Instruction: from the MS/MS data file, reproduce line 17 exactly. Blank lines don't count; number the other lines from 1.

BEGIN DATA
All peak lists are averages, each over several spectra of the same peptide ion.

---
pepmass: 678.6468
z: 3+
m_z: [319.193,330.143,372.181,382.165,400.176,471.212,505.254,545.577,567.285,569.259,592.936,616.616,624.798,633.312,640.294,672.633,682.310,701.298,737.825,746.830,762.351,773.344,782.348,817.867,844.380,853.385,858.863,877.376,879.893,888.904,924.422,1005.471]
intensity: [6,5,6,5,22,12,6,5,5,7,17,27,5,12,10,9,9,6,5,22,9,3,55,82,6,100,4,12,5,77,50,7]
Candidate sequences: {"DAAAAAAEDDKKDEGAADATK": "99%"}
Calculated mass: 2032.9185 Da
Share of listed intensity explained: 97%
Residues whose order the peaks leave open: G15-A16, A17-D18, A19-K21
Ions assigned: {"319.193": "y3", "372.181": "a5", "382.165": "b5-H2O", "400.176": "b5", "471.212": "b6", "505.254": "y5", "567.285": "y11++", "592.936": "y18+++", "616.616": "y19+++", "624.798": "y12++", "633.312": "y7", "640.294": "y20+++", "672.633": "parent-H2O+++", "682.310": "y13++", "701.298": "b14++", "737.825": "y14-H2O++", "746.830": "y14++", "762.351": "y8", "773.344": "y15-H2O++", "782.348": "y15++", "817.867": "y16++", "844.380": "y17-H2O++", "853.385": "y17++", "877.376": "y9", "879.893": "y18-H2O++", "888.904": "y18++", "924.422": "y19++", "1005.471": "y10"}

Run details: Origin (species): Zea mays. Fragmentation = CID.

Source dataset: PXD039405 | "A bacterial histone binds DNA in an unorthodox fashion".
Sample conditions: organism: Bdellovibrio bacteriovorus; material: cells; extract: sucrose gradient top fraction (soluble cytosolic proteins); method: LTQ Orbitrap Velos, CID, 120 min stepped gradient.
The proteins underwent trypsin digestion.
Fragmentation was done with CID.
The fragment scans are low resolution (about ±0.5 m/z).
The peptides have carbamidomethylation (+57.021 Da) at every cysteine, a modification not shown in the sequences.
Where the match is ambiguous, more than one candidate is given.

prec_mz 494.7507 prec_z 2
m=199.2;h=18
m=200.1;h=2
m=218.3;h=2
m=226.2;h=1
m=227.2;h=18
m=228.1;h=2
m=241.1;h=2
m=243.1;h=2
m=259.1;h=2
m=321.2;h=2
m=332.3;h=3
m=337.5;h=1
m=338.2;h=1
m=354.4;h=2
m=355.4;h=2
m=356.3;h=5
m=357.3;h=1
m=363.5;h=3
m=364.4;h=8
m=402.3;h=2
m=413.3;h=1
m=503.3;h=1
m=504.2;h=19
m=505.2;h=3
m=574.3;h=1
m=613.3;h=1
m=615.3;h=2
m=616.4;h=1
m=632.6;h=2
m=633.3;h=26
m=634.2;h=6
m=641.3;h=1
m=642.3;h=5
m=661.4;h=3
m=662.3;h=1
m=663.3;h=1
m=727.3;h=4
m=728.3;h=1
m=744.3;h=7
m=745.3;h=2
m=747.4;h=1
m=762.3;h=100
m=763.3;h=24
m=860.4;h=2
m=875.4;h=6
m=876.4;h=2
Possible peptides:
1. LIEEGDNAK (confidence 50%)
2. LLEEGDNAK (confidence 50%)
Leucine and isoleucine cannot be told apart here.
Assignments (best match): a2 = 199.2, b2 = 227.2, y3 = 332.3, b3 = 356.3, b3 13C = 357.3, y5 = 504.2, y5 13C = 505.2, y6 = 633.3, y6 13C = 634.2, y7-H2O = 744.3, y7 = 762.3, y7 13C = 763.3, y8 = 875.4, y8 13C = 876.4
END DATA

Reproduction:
The fragment scans are low resolution (about ±0.5 m/z).